IE 11 is not supported. For an optimal experience visit our site on another browser.

Twins diagnosed with ovarian cancer at the same time speak out to spread awareness

“We just really want women to really be in tune with their bodies, and be advocates for themselves,” the sisters said on TODAY.
/ Source: TODAY

Identical twin sisters Teresa Swain and Lisa Simmons have done everything together. They were born holding hands and raised their families in identical houses. Now the sisters have a new shared life mission: to spread awareness about ovarian cancer as they both battle the disease.

Simmons was diagnosed with ovarian cancer at age 59 in May 2020 after noticing some unusual bloating and numbness. She had a massive tumor that filled her abdomen. Her sister was devastated.

“There's no way I can live without her,” Swain told NBC's Kristen Dahlgren on TODAY.

After her sister’s diagnosis, Swain got herself checked out. At first, her results showed no cancer. She did discover that like her sister, she has a BRCA gene mutation, which can put people at a higher risk for ovarian and breast cancer.

They had matching weddings and raised their families in identical houses.TODAY

Swain planned to have her ovaries removed to reduce her own risk of the disease. But then she noticed some unusual bloating, and she, like Simmons, was ultimately diagnosed with stage 3 ovarian cancer.

She said her first thought when she received her diagnosis was that at least she and Simmons were in it together.

“I don't have to do it alone,” Swain said, “'cause I had her.”

"There's no way I can live without her," Swain said of her twin sister.TODAY

Now, they are both undergoing chemo and maintenance therapy together. As of today, they are both cancer-free, their doctor told TODAY. However, they will need to be monitored for the rest of their lives because there is a high risk of occurrence with late-stage ovarian cancer.

Swain shared what she wants other women to know about being aware of their bodies and getting checked when something seems off.

Both twins are responding well to treatment and right now, are cancer-free.TODAY

“We just really want women to really be in tune with their bodies, and be advocates for themselves,” she said.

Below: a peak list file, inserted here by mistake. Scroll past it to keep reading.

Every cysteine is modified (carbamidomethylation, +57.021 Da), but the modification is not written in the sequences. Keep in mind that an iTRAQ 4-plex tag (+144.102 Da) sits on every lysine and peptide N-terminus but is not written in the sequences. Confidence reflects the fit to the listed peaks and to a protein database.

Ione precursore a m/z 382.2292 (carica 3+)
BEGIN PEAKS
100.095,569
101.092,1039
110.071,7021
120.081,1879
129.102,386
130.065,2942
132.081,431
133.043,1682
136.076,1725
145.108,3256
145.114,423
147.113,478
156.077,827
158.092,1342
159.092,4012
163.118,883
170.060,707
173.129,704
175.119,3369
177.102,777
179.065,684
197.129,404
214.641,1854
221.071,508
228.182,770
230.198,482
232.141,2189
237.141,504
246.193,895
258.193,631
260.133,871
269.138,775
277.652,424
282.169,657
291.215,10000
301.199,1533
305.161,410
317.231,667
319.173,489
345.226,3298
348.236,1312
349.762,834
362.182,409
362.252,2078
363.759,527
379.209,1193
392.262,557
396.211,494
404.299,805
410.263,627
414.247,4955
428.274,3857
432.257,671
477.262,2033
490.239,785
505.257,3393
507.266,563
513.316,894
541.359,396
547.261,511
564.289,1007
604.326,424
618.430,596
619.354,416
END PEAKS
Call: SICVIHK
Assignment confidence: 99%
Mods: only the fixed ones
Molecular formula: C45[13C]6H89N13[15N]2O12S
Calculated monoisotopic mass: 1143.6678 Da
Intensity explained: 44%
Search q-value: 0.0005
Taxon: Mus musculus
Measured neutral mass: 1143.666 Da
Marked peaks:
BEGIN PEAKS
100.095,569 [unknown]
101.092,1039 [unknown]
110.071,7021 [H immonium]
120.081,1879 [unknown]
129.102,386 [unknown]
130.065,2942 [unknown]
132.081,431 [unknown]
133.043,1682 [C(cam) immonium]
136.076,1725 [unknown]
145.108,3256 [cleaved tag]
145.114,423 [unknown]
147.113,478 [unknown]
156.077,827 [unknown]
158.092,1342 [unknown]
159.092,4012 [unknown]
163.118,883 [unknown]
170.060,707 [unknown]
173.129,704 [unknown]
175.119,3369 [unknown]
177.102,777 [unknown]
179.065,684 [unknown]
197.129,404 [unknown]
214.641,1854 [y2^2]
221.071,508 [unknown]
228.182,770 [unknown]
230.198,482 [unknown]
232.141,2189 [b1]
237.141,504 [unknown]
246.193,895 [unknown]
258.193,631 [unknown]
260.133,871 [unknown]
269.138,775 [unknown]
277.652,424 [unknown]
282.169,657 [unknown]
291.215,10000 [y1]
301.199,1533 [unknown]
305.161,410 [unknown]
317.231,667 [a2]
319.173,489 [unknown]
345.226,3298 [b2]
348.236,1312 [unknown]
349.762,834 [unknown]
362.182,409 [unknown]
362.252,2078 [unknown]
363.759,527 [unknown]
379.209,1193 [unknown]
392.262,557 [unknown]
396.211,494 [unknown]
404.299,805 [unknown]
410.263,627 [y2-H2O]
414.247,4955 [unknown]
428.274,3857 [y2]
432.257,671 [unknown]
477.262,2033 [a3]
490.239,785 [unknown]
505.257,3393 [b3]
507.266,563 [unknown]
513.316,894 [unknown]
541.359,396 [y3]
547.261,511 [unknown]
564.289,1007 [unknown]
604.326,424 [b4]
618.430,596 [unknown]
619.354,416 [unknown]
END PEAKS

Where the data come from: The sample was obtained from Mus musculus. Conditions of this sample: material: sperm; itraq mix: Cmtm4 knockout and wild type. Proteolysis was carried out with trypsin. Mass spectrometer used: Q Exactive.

Their doctor, Dr. Sarah Goodrich, an OB-GYN based in Indianapolis, outlined some of the warning signs to look out for when it comes to ovarian cancer.

The twins have always been incredibly close, and are going through treatment together.TODAY

“Don't write off the bloating that's persistent,” she said. “Don't just think, ‘Oh, I keep getting a urinary tract infection.’ Maybe it's not what it is. We see that commonly. People think, ‘Oh, I have a yeast infection again. Or a UTI again.’”

September is Ovarian Cancer Awareness Month, and NBC News medical contributor Dr. Natalie Azar joined TODAY to share some of the common risk factors and symptoms for the disease.

She outlined some possible symptoms to watch for, including:

  • Bloating.
  • Feeling full too quickly.
  • Difficulty eating.
  • Pelvic pain or pressure.
  • Abdominal or back pain.
  • More frequent or urgent need to urinate and/or constipation.
  • Abnormal vaginal bleeding or discharge.

She noted that because some of these symptoms are so common and may not immediately seem like red flags, ovarian cancer is often diagnosed at a later stage.

Azar also shared more details about BRCA gene mutations and how they can increase the risk of some cancers.

“We all have BRCA genes, but it’s mutations in the BRCA genes that actually confers the risk," she said. “For ovarian cancer, the risk is greatest with the BRCA1 mutation."

“In terms of who should get tested, if you know that you have a parent who is BRCA positive, you have about a 50% chance of being BRCA positive yourself,” she continued. “But I think it’s also really important to remind folks that if you have the mutation, (it) does not automatically mean you are going to get cancer. The majority of breast and ovarian cancers are actually not from inheritable risks.”

Azar also outlined several risk factors for ovarian cancer, including age, a family history of breast, ovarian or colorectal cancer and a personal history of breast cancer.

Never having given birth, or giving birth after age 35, can also increase your risk, as can being of Ashkenazi Jewish descent.